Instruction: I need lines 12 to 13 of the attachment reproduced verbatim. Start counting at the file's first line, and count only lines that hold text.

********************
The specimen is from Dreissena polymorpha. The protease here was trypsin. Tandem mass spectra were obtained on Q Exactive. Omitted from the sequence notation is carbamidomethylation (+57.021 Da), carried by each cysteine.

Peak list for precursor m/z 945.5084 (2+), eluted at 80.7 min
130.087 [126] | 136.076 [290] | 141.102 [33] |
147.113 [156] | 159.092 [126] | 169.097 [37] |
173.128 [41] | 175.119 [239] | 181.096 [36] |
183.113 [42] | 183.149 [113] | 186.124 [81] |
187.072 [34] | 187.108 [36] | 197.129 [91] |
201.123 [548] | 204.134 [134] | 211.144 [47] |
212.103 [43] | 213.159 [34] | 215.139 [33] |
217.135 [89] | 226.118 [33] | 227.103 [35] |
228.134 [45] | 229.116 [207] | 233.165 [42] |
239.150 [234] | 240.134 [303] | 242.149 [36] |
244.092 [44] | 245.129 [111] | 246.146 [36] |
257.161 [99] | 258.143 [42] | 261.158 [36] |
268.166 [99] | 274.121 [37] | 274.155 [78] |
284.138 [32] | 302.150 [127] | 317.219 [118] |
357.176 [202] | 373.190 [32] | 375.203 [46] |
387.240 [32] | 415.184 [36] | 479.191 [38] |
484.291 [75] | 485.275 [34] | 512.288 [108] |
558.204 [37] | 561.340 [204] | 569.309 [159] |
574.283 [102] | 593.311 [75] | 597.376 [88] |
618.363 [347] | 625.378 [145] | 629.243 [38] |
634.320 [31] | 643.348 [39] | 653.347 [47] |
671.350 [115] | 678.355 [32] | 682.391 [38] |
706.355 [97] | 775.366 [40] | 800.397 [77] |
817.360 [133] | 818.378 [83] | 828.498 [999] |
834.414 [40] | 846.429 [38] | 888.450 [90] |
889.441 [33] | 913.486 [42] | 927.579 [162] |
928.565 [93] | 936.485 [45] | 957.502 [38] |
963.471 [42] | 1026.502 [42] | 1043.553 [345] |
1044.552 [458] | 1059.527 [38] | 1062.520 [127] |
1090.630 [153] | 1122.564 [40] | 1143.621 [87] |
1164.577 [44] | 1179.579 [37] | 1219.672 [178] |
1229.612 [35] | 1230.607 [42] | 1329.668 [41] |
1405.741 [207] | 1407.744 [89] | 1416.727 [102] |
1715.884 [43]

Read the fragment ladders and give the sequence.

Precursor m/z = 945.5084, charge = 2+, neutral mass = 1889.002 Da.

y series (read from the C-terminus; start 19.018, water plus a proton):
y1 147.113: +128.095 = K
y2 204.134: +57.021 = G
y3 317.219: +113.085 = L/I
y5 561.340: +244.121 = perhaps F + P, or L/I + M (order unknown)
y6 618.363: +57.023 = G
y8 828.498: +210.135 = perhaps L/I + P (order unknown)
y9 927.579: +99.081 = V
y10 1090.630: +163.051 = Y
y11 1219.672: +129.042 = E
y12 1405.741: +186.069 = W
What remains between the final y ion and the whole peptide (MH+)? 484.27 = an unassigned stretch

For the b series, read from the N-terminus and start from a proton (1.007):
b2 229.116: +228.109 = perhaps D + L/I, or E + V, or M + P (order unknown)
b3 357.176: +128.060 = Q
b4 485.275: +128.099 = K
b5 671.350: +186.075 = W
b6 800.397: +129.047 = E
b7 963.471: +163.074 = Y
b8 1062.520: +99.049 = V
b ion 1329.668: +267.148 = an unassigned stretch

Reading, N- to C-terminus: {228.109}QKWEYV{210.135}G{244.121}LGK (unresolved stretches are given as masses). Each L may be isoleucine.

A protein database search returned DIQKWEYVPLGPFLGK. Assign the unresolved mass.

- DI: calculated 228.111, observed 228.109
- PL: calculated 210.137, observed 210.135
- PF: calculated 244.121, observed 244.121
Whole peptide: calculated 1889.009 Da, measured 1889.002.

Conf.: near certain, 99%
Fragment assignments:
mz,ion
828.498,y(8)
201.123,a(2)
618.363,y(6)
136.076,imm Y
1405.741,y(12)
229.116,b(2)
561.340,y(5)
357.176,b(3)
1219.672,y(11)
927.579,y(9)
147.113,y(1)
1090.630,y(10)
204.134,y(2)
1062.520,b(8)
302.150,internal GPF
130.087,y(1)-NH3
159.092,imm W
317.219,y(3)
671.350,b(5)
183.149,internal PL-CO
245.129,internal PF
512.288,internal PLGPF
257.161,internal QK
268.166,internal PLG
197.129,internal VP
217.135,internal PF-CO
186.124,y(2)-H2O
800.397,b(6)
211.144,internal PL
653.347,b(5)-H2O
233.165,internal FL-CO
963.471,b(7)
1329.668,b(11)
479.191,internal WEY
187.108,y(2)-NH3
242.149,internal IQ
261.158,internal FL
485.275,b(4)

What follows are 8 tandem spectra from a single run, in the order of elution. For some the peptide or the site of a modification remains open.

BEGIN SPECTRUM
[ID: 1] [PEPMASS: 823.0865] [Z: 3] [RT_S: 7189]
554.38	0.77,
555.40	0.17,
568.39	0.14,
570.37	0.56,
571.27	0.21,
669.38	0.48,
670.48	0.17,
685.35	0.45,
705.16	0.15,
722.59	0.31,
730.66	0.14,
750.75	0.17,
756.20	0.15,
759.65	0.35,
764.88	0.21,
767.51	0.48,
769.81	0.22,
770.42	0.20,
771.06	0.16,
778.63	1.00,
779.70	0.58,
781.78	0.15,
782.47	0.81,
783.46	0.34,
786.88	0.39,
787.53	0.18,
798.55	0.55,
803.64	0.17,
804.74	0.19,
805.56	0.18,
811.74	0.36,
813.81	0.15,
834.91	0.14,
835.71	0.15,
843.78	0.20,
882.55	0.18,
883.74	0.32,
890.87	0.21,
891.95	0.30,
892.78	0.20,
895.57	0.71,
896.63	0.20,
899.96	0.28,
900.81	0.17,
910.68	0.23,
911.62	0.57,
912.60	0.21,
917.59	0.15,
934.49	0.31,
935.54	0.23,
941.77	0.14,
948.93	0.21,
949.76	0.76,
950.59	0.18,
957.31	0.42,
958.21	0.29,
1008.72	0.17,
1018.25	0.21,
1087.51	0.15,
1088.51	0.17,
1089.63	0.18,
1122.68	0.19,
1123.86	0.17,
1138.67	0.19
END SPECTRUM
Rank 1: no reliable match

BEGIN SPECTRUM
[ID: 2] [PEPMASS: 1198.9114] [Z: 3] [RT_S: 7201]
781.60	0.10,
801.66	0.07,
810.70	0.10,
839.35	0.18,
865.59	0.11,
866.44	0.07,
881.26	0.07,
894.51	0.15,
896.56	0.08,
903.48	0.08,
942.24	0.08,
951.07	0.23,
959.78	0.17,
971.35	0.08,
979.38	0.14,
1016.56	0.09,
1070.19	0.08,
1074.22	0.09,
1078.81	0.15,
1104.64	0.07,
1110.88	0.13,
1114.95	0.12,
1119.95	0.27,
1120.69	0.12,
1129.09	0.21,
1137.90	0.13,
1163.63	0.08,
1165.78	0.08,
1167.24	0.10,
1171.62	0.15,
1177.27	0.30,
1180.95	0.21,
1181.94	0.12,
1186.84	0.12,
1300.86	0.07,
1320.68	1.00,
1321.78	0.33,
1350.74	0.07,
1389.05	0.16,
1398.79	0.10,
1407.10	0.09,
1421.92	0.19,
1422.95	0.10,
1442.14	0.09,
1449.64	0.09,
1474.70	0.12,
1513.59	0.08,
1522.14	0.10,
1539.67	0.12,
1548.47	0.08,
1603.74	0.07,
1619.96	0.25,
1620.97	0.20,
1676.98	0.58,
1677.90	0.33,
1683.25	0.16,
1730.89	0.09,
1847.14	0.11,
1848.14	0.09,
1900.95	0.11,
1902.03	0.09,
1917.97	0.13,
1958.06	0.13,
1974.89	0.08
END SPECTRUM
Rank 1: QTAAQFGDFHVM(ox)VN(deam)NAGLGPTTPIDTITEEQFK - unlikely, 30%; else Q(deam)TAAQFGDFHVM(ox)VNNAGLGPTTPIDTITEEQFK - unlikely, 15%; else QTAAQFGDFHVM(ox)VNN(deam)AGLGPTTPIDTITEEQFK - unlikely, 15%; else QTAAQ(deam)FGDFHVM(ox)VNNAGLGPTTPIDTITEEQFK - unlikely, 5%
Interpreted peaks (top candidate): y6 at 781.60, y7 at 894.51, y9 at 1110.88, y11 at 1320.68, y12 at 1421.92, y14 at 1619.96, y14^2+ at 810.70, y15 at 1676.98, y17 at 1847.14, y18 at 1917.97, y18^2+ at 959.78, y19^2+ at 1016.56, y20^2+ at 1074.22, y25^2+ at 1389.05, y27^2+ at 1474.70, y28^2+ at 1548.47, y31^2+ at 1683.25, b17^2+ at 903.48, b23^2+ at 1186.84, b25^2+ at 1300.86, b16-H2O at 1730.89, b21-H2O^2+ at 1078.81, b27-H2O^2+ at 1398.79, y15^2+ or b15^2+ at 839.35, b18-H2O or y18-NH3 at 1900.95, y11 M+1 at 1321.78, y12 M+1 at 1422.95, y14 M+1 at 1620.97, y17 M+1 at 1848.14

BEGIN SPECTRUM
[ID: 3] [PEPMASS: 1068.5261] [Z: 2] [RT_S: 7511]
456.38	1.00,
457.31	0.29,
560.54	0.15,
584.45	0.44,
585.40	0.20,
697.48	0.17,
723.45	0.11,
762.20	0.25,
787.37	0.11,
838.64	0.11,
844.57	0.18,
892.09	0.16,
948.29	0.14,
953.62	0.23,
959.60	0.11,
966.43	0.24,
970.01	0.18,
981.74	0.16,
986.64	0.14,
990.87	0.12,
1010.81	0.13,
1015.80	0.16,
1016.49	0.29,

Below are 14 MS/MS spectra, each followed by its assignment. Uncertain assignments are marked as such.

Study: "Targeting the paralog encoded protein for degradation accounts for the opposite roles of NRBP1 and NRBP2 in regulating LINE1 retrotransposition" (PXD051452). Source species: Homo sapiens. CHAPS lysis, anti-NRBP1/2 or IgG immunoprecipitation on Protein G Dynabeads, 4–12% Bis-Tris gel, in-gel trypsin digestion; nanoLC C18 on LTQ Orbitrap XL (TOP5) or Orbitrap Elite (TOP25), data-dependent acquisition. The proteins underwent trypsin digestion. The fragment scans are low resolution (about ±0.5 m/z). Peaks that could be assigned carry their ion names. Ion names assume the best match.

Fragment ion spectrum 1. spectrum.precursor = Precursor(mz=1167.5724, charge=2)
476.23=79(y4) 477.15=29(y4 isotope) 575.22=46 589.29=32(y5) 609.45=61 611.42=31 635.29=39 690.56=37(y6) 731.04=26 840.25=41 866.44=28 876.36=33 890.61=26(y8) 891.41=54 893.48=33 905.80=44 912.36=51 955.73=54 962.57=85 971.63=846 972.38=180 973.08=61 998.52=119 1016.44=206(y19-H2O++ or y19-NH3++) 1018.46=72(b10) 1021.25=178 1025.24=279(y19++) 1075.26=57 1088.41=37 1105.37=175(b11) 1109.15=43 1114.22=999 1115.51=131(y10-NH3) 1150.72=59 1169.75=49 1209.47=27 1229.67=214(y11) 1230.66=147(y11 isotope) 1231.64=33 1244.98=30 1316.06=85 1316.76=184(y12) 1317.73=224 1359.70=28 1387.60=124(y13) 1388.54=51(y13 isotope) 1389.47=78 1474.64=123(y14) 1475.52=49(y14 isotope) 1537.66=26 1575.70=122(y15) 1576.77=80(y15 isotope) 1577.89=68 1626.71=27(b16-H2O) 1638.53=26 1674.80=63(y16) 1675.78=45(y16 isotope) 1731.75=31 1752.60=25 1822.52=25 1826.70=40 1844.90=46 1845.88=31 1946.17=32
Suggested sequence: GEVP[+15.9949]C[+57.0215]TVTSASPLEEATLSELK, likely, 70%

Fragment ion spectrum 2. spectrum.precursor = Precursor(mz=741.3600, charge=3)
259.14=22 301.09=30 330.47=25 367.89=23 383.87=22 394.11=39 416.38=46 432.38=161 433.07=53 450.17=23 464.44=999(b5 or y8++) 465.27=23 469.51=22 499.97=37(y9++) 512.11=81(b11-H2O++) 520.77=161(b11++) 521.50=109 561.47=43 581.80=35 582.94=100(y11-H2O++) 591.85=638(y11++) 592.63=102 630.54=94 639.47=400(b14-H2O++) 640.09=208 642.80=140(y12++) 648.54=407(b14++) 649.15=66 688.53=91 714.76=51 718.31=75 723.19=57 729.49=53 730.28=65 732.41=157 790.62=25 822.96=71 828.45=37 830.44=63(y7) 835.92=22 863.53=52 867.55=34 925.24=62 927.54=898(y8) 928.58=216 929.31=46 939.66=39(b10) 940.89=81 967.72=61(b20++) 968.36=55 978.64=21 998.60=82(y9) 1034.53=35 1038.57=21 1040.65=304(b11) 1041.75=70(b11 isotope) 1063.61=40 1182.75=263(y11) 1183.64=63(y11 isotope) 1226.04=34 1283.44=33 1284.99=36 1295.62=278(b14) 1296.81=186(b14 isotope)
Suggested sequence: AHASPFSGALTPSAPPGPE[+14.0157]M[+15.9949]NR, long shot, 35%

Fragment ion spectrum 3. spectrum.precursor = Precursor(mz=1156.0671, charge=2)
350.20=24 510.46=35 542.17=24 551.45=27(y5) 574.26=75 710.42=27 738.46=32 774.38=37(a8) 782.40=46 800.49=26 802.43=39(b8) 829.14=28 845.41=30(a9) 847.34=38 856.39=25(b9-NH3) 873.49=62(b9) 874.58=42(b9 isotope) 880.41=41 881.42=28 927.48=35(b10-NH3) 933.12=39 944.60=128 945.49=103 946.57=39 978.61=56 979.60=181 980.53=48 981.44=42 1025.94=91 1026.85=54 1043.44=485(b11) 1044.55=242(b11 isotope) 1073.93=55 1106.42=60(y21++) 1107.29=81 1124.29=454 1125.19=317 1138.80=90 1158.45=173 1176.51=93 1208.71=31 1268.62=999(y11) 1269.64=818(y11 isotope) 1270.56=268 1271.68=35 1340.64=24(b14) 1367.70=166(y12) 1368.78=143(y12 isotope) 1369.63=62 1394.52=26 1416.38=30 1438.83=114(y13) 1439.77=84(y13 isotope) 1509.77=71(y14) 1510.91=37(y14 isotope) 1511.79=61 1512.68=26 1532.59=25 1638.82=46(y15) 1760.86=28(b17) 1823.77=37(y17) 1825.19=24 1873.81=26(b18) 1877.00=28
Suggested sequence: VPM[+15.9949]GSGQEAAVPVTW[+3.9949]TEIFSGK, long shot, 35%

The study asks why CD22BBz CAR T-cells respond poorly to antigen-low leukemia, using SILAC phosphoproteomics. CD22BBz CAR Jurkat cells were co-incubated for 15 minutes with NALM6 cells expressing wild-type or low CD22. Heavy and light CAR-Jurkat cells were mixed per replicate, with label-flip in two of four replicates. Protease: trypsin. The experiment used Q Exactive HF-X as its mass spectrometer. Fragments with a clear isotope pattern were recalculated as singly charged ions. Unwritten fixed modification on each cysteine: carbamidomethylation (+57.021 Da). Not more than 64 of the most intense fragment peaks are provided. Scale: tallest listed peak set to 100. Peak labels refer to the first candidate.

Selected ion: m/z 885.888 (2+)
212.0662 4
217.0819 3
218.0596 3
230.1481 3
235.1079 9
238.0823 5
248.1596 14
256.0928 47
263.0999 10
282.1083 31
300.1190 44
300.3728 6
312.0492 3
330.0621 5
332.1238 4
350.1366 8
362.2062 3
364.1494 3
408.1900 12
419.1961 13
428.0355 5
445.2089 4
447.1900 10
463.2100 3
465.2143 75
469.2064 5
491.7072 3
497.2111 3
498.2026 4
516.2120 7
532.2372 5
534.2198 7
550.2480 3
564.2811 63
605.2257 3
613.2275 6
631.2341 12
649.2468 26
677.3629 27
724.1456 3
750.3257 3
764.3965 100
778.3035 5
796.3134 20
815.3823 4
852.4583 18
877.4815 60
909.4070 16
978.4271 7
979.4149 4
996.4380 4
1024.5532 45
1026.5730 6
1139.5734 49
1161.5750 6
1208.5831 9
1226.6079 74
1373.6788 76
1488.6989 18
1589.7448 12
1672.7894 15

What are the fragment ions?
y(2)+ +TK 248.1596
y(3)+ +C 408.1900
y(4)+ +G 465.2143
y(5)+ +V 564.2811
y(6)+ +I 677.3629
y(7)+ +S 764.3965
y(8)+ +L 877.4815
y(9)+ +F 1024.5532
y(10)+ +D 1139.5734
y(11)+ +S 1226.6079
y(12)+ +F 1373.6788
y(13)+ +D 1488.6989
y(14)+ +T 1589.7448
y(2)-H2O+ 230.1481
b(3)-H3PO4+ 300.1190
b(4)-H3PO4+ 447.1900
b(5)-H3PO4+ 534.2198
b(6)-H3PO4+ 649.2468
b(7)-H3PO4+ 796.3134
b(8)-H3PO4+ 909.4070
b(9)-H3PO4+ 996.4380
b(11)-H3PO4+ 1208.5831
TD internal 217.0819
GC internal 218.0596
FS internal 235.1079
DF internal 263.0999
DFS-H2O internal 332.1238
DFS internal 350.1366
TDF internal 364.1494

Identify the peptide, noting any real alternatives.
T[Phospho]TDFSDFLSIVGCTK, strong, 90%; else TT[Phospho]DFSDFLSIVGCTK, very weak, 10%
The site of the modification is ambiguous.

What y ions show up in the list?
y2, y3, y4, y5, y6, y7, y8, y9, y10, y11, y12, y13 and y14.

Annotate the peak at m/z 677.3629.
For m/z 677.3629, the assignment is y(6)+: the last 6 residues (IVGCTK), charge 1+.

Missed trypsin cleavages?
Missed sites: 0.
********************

239.150 [234] | 240.134 [303] | 242.149 [36] |
244.092 [44] | 245.129 [111] | 246.146 [36] |